It has been a rewarding year for real estate investment trusts (REITs) as their performance has continued to outpace the Standard & Poor’s 500 by a substantial margin. The National Association of Real Estate Investment Trusts (NAREIT) reports that the total return of the FTSE/NAREIT All REIT index was 12.6 percent through September 30, compared with 7.8 percent for the S&P 500. However, amid these high returns, investors are reeling back expectations in response to reports that Federal Reserve officials believe the economy’s steady growth and low unemployment rate have strengthened the case for raising interest rates.
The instinctual reaction to an anticipated hike might be apprehension because rising rates commonly hurt investments dependent on debt financing. However, the long-term performance of REITs correlates more with the economic well-being of the country than with rate increases, as shown by previous rate hike cycles. According to Investment News, REITs averaged a 1.93 percent decline 12 months before an interest rate hike, and a 0.45 percent gain three months before that. Three months after a hike, REITs gained 1.44 percent, followed by a 3.4 percent gain six months afterward. By the time a year had elapsed following a rate increase, REITs had climbed 7.71 percent.
Furthermore, savvy investors take advantage of rate hikes and find yield in specific sectors. “If interest rates are rising for the right reason, there’s growth in the underlying economy [and] you want to be in the sectors that have shorter lease terms,” Drew Babin, senior research analyst at Robert W. Baird, told TheStreet.com. “You want hotels, self-storage, apartment sectors—[places] where landlords can take advantage of the rate hike. But if we have a rate hike and [the ten-year Treasury] goes back down to 1.5 percent, you’ll want to own REITs with longer leases like health care sectors, where they have that stability.”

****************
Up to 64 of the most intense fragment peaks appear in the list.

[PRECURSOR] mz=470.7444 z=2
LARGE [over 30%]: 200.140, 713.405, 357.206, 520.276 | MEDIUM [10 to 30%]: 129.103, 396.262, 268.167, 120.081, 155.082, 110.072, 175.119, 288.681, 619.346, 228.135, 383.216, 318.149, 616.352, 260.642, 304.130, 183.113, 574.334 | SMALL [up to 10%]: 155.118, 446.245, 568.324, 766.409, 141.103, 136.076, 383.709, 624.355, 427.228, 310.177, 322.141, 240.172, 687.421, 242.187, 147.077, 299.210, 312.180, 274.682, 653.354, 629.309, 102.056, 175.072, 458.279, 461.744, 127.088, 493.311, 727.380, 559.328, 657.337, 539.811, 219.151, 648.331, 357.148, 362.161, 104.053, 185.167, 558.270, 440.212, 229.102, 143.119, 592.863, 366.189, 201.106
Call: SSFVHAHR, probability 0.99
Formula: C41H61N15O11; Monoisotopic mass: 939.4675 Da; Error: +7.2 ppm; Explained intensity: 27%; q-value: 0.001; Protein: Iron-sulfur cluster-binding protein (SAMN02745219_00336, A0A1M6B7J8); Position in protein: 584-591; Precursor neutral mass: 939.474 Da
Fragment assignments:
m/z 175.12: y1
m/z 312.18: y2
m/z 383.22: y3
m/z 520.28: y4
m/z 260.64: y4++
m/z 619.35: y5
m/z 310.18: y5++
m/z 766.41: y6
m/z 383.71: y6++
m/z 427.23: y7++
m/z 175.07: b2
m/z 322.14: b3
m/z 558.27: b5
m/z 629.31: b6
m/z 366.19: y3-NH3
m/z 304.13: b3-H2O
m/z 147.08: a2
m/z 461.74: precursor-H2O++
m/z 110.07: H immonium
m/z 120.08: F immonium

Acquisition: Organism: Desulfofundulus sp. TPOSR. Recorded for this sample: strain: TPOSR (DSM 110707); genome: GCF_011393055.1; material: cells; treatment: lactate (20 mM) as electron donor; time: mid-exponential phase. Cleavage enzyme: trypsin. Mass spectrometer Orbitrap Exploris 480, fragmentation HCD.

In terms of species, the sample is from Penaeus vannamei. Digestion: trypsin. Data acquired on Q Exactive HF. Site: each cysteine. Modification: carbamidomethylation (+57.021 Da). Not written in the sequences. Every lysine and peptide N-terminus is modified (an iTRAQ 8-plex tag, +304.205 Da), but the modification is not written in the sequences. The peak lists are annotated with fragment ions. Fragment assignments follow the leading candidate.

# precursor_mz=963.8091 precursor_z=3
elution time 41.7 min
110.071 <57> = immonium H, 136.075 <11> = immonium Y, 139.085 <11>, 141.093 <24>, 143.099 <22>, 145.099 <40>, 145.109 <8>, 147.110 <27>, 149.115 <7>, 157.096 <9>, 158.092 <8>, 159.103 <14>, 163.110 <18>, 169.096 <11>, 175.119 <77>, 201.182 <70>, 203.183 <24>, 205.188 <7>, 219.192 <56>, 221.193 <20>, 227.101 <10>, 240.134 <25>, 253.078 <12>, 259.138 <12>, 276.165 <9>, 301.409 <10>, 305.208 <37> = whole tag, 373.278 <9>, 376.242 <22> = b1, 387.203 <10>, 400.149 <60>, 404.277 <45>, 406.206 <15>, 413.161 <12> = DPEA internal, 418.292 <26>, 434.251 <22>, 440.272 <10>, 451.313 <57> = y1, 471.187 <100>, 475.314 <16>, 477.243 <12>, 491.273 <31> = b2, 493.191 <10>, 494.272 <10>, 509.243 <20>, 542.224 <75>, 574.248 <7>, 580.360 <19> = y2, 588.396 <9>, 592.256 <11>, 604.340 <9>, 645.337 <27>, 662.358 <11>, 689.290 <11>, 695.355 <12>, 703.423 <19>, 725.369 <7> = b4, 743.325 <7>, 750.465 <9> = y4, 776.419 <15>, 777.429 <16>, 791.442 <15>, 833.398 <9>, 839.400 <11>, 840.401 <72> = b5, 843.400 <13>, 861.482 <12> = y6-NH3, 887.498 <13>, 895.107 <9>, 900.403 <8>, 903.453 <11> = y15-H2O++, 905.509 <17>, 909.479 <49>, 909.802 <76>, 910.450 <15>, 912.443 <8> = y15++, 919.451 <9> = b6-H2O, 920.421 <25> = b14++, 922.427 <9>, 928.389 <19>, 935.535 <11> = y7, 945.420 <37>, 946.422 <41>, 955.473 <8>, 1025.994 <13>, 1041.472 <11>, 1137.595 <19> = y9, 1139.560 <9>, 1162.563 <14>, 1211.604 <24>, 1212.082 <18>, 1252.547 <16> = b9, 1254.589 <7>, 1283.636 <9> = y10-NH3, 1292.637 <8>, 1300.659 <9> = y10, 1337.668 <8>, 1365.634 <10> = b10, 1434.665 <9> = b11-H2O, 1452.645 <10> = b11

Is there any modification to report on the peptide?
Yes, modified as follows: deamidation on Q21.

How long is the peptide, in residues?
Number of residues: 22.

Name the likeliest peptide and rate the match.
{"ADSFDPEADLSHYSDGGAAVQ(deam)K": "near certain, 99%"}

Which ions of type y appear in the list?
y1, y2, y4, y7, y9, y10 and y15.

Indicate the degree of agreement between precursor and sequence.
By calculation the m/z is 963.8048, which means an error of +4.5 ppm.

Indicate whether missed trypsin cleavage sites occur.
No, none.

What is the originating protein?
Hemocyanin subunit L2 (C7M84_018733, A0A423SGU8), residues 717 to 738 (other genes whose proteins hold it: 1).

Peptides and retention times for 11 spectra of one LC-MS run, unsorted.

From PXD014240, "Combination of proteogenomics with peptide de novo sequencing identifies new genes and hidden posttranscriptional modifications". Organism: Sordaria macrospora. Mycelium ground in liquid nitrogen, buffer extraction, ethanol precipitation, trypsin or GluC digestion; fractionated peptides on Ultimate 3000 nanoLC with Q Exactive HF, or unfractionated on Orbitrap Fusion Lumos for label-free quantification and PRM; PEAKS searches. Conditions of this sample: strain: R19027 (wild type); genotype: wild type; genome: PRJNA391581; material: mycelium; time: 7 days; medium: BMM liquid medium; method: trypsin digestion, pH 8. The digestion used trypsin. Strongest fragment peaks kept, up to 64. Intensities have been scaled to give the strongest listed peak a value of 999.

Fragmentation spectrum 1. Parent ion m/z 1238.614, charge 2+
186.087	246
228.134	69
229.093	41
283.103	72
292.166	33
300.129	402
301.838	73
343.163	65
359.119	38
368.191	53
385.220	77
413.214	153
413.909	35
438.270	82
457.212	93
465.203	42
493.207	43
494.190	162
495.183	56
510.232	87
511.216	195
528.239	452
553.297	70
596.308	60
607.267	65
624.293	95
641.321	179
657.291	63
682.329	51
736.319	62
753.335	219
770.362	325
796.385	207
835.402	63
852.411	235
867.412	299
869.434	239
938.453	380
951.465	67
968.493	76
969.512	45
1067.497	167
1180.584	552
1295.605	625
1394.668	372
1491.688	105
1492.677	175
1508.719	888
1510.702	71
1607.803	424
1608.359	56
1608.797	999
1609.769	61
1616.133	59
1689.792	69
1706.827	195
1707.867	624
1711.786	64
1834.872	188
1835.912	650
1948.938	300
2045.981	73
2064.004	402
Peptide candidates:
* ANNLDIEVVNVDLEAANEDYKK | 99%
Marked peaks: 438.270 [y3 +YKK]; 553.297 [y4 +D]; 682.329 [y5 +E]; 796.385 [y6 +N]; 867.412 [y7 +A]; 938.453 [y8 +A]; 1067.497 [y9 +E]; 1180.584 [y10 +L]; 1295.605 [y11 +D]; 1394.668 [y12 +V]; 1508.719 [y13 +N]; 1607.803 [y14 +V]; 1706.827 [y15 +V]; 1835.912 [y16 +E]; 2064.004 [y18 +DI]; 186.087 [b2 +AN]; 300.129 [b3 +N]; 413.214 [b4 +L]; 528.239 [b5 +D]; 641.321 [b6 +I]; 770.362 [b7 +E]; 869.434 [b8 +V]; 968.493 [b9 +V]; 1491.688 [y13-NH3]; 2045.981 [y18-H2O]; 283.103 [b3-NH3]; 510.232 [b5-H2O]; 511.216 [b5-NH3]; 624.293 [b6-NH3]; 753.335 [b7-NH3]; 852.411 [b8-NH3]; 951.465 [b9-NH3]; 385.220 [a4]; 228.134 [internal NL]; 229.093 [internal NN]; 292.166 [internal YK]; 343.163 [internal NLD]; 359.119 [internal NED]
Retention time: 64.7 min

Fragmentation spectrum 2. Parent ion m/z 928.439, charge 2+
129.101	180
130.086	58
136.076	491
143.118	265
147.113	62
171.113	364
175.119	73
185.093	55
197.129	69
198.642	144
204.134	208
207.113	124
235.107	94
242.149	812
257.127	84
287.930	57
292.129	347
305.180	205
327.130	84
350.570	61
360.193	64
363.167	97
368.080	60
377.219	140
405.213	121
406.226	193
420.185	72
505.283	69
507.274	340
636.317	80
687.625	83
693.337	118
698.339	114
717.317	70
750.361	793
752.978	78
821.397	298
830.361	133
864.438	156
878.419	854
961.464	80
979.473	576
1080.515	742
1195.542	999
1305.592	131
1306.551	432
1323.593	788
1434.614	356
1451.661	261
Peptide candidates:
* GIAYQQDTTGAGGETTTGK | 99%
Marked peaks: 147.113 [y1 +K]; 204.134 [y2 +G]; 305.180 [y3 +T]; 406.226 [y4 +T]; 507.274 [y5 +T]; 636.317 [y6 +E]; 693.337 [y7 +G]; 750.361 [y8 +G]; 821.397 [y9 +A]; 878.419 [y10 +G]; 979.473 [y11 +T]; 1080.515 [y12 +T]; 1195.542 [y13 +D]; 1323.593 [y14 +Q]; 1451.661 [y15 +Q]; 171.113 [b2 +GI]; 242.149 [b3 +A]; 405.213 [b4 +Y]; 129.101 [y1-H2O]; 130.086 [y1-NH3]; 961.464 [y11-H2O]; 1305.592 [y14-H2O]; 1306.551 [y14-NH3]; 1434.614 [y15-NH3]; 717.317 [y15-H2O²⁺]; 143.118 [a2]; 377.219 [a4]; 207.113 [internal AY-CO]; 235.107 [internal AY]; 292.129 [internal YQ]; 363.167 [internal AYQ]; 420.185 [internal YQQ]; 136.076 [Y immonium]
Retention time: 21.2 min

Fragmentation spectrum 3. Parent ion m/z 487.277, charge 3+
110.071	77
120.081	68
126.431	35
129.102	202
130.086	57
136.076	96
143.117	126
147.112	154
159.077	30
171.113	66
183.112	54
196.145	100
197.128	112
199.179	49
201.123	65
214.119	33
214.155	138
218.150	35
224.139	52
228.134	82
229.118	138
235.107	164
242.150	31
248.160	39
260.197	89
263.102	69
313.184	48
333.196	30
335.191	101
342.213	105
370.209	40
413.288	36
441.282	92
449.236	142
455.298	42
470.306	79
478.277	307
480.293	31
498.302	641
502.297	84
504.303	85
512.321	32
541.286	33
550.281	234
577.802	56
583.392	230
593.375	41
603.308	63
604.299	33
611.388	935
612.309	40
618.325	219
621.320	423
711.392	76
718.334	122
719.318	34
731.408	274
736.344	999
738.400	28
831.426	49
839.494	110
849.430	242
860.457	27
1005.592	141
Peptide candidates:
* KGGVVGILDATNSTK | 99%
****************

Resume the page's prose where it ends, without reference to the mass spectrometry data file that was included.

Investors should be sure to take a step back and look at the bigger picture in the midst of a rate hike. REITs continue to be a source of high yield and are currently trading at historically high valuations.
While a Fed rate hike will make it more expensive to take out loans, the most immediate focus should be on Treasury bond yields, which are a more crucial market factor for the success of REITs. The current ten-year Treasury yield is 2.4 percent. According to NAREIT’s Industry Financial Snapshot for October, the FTSE NAREIT yield for all REITs is 4.25 percent (and 3.91 percent for all equity REITs). Therefore, REITs are still attractive with higher yields, and are also required by the Internal Revenue Service to pay out at least 90 percent of their taxable income to unitholders.
As long as REITs continue to provide a solid source of income, investors likely will remain in the sector.
Andrew Howard-Johnson, The Magazine of The Urban Land Institute .